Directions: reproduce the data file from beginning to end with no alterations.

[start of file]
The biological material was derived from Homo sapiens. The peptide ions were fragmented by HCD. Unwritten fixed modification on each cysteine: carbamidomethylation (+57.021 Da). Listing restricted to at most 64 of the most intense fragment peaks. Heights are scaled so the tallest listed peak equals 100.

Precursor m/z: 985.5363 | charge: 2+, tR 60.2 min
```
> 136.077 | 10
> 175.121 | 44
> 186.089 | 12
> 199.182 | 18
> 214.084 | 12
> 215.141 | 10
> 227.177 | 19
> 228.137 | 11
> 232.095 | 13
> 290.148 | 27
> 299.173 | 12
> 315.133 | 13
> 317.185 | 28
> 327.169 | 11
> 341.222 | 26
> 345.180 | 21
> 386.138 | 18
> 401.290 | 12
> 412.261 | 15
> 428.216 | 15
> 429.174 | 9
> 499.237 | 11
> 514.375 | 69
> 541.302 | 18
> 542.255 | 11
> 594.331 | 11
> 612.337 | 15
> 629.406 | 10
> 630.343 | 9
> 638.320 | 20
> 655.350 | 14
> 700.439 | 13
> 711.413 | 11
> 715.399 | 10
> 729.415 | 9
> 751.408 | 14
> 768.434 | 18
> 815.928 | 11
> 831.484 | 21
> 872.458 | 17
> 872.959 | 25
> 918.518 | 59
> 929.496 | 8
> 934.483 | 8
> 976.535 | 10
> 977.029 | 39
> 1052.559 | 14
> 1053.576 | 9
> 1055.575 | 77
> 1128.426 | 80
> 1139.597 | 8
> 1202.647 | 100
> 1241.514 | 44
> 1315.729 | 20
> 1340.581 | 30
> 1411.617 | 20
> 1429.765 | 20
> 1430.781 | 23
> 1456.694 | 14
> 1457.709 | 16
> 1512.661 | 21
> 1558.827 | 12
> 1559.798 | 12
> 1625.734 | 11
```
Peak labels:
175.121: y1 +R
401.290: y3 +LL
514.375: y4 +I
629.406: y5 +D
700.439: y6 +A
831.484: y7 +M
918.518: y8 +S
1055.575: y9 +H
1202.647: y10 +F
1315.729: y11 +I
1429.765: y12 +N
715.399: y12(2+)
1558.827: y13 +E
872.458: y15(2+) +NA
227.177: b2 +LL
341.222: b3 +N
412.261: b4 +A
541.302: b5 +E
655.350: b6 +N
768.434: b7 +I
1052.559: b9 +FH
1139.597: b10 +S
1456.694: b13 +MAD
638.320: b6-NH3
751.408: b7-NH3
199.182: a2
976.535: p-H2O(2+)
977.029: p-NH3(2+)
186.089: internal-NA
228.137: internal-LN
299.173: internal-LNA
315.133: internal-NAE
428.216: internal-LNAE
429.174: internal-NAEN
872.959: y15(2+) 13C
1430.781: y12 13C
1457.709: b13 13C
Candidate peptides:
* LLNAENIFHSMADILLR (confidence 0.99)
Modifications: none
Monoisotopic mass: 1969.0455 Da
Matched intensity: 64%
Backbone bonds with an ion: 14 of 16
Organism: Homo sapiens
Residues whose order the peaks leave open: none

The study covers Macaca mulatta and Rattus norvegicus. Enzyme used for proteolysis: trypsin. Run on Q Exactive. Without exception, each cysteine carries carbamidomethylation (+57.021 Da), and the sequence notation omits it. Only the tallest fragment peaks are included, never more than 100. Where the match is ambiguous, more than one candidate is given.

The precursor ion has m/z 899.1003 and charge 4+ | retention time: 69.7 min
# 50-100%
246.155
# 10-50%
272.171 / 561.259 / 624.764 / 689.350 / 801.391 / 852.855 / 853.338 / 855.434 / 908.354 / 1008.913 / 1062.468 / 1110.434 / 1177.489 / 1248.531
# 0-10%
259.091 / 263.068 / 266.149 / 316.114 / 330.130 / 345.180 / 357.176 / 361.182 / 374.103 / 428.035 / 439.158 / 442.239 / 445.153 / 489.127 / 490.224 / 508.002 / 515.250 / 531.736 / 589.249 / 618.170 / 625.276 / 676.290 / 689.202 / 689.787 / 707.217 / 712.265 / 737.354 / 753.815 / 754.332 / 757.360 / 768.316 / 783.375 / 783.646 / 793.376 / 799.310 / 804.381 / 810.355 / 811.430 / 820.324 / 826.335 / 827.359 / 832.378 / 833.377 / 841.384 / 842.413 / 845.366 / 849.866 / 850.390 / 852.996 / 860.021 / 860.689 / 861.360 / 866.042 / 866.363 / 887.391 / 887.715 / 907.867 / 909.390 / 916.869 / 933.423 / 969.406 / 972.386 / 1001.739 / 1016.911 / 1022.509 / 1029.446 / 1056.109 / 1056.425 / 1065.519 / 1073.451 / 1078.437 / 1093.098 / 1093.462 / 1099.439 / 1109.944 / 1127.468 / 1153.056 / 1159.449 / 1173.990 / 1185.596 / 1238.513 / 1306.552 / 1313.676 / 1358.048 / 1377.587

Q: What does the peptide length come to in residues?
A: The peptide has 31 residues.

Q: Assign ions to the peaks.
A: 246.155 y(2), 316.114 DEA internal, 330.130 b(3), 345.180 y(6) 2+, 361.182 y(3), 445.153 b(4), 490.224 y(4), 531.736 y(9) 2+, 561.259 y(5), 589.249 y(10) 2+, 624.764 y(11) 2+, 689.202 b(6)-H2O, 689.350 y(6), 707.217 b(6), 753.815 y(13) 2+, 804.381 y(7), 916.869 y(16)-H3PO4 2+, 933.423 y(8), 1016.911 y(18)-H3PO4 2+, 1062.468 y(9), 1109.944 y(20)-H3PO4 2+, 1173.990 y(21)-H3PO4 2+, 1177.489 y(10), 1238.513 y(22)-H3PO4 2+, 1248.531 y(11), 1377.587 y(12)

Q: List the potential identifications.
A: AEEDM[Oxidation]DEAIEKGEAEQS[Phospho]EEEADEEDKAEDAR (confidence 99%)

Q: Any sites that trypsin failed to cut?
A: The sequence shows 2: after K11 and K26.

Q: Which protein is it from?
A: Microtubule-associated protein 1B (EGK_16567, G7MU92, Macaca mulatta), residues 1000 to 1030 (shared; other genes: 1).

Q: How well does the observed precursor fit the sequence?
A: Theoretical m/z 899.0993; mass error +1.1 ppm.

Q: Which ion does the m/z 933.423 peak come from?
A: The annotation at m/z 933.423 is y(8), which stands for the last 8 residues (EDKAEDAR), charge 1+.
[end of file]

The biological material was derived from Homo sapiens. The peptide ions were fragmented by HCD. Unwritten fixed modification on each cysteine: carbamidomethylation (+57.021 Da). Listing restricted to at most 64 of the most intense fragment peaks. Heights are scaled so the tallest listed peak equals 100.

Precursor m/z: 985.5363 | charge: 2+, tR 60.2 min
```
> 136.077 | 10
> 175.121 | 44
> 186.089 | 12
> 199.182 | 18
> 214.084 | 12
> 215.141 | 10
> 227.177 | 19
> 228.137 | 11
> 232.095 | 13
> 290.148 | 27
> 299.173 | 12
> 315.133 | 13
> 317.185 | 28
> 327.169 | 11
> 341.222 | 26
> 345.180 | 21
> 386.138 | 18
> 401.290 | 12
> 412.261 | 15
> 428.216 | 15
> 429.174 | 9
> 499.237 | 11
> 514.375 | 69
> 541.302 | 18
> 542.255 | 11
> 594.331 | 11
> 612.337 | 15
> 629.406 | 10
> 630.343 | 9
> 638.320 | 20
> 655.350 | 14
> 700.439 | 13
> 711.413 | 11
> 715.399 | 10
> 729.415 | 9
> 751.408 | 14
> 768.434 | 18
> 815.928 | 11
> 831.484 | 21
> 872.458 | 17
> 872.959 | 25
> 918.518 | 59
> 929.496 | 8
> 934.483 | 8
> 976.535 | 10
> 977.029 | 39
> 1052.559 | 14
> 1053.576 | 9
> 1055.575 | 77
> 1128.426 | 80
> 1139.597 | 8
> 1202.647 | 100
> 1241.514 | 44
> 1315.729 | 20
> 1340.581 | 30
> 1411.617 | 20
> 1429.765 | 20
> 1430.781 | 23
> 1456.694 | 14
> 1457.709 | 16
> 1512.661 | 21
> 1558.827 | 12
> 1559.798 | 12
> 1625.734 | 11
```
Peak labels:
175.121: y1 +R
401.290: y3 +LL
514.375: y4 +I
629.406: y5 +D
700.439: y6 +A
831.484: y7 +M
918.518: y8 +S
1055.575: y9 +H
1202.647: y10 +F
1315.729: y11 +I
1429.765: y12 +N
715.399: y12(2+)
1558.827: y13 +E
872.458: y15(2+) +NA
227.177: b2 +LL
341.222: b3 +N
412.261: b4 +A
541.302: b5 +E
655.350: b6 +N
768.434: b7 +I
1052.559: b9 +FH
1139.597: b10 +S
1456.694: b13 +MAD
638.320: b6-NH3
751.408: b7-NH3
199.182: a2
976.535: p-H2O(2+)
977.029: p-NH3(2+)
186.089: internal-NA
228.137: internal-LN
299.173: internal-LNA
315.133: internal-NAE
428.216: internal-LNAE
429.174: internal-NAEN
872.959: y15(2+) 13C
1430.781: y12 13C
1457.709: b13 13C
Candidate peptides:
* LLNAENIFHSMADILLR (confidence 0.99)
Modifications: none
Monoisotopic mass: 1969.0455 Da
Matched intensity: 64%
Backbone bonds with an ion: 14 of 16
Organism: Homo sapiens
Residues whose order the peaks leave open: none

The study covers Macaca mulatta and Rattus norvegicus. Enzyme used for proteolysis: trypsin. Run on Q Exactive. Without exception, each cysteine carries carbamidomethylation (+57.021 Da), and the sequence notation omits it. Only the tallest fragment peaks are included, never more than 100. Where the match is ambiguous, more than one candidate is given.

The precursor ion has m/z 899.1003 and charge 4+ | retention time: 69.7 min
# 50-100%
246.155
# 10-50%
272.171 / 561.259 / 624.764 / 689.350 / 801.391 / 852.855 / 853.338 / 855.434 / 908.354 / 1008.913 / 1062.468 / 1110.434 / 1177.489 / 1248.531
# 0-10%
259.091 / 263.068 / 266.149 / 316.114 / 330.130 / 345.180 / 357.176 / 361.182 / 374.103 / 428.035 / 439.158 / 442.239 / 445.153 / 489.127 / 490.224 / 508.002 / 515.250 / 531.736 / 589.249 / 618.170 / 625.276 / 676.290 / 689.202 / 689.787 / 707.217 / 712.265 / 737.354 / 753.815 / 754.332 / 757.360 / 768.316 / 783.375 / 783.646 / 793.376 / 799.310 / 804.381 / 810.355 / 811.430 / 820.324 / 826.335 / 827.359 / 832.378 / 833.377 / 841.384 / 842.413 / 845.366 / 849.866 / 850.390 / 852.996 / 860.021 / 860.689 / 861.360 / 866.042 / 866.363 / 887.391 / 887.715 / 907.867 / 909.390 / 916.869 / 933.423 / 969.406 / 972.386 / 1001.739 / 1016.911 / 1022.509 / 1029.446 / 1056.109 / 1056.425 / 1065.519 / 1073.451 / 1078.437 / 1093.098 / 1093.462 / 1099.439 / 1109.944 / 1127.468 / 1153.056 / 1159.449 / 1173.990 / 1185.596 / 1238.513 / 1306.552 / 1313.676 / 1358.048 / 1377.587

Q: What does the peptide length come to in residues?
A: The peptide has 31 residues.

Q: Assign ions to the peaks.
A: 246.155 y(2), 316.114 DEA internal, 330.130 b(3), 345.180 y(6) 2+, 361.182 y(3), 445.153 b(4), 490.224 y(4), 531.736 y(9) 2+, 561.259 y(5), 589.249 y(10) 2+, 624.764 y(11) 2+, 689.202 b(6)-H2O, 689.350 y(6), 707.217 b(6), 753.815 y(13) 2+, 804.381 y(7), 916.869 y(16)-H3PO4 2+, 933.423 y(8), 1016.911 y(18)-H3PO4 2+, 1062.468 y(9), 1109.944 y(20)-H3PO4 2+, 1173.990 y(21)-H3PO4 2+, 1177.489 y(10), 1238.513 y(22)-H3PO4 2+, 1248.531 y(11), 1377.587 y(12)

Q: List the potential identifications.
A: AEEDM[Oxidation]DEAIEKGEAEQS[Phospho]EEEADEEDKAEDAR (confidence 99%)

Q: Any sites that trypsin failed to cut?
A: The sequence shows 2: after K11 and K26.

Q: Which protein is it from?
A: Microtubule-associated protein 1B (EGK_16567, G7MU92, Macaca mulatta), residues 1000 to 1030 (shared; other genes: 1).

Q: How well does the observed precursor fit the sequence?
A: Theoretical m/z 899.0993; mass error +1.1 ppm.

Q: Which ion does the m/z 933.423 peak come from?
A: The annotation at m/z 933.423 is y(8), which stands for the last 8 residues (EDKAEDAR), charge 1+.